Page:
The Ghana Navy (GN) military doctrine and stated mission is to provide defence of Ghana and its territorial waters, fishery protection, exclusive economic zone, and internal security on Lake Volta. It is also tasked with resupplying GA (Ghana Army) peacekeepers in Africa, fighting maritime criminal activities such as Piracy, disaster and humanitarian relief operations, and evacuation of Ghanaian citizens and other nationals from troubled spots. In 1994 the GN was re-organized into an Eastern command, with headquarters at Tema, and a Western command, with headquarters at Sekondi-Takoradi.
GAF Military private bank
The GAF (Ghana Armed Forces), in addition to owning its own arms industry weapons and military technology and equipment manufacturer (DIHOC − Defence Industries Holding Company), operates its own private bank. The GAF military private bank is cited at Burma Camp and serves the GAF military personnels and their GAF civilian counterparts.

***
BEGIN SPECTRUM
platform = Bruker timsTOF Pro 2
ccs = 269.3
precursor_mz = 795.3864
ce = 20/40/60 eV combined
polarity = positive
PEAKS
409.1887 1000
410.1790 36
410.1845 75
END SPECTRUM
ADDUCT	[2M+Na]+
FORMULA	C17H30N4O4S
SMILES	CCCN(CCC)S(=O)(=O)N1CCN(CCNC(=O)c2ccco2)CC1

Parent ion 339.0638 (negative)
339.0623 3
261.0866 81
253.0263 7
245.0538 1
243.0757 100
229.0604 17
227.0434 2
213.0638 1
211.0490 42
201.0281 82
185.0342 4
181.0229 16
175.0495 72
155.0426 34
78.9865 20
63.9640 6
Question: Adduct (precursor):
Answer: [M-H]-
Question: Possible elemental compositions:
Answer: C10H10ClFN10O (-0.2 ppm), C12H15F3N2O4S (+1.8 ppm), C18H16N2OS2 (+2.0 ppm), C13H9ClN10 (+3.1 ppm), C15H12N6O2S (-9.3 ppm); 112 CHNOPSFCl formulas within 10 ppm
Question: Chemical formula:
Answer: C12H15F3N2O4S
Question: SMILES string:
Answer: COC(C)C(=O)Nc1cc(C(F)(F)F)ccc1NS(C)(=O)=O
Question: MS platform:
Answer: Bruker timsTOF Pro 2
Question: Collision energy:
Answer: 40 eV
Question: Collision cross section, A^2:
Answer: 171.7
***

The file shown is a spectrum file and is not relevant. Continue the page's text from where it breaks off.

GAF Military hospitals
Ghana Armed Forces has two military hospitals the Kumasi Military Hospital in Kumasi and the 37 Military Hospital in Accra. The 37 Military Hospital which has recently undergone expansion and its facilities include a twenty-four-hour Emergency Department (ED). The GAF main military hospital is also accredited for post-graduate medical education teaching. The GAF main military hospital has been organized into working units or sub-units, which has created a good standard of structure within the facility. The Divisions and Departments (the units) are developed and joined according to medical, paramedical and administrative lines and each of these units has its own departmental head. The GAF military hospital is staffed by GAF military personnel and also houses a medical education training facility. Vyacheslav Lebedev, Chairman of the Supreme Court of Russia showed gratitude to the GAF (Ghana Armed Forces) following Vyacheslav Lebedev emergency treatment at the GAF 37 Military Hospital.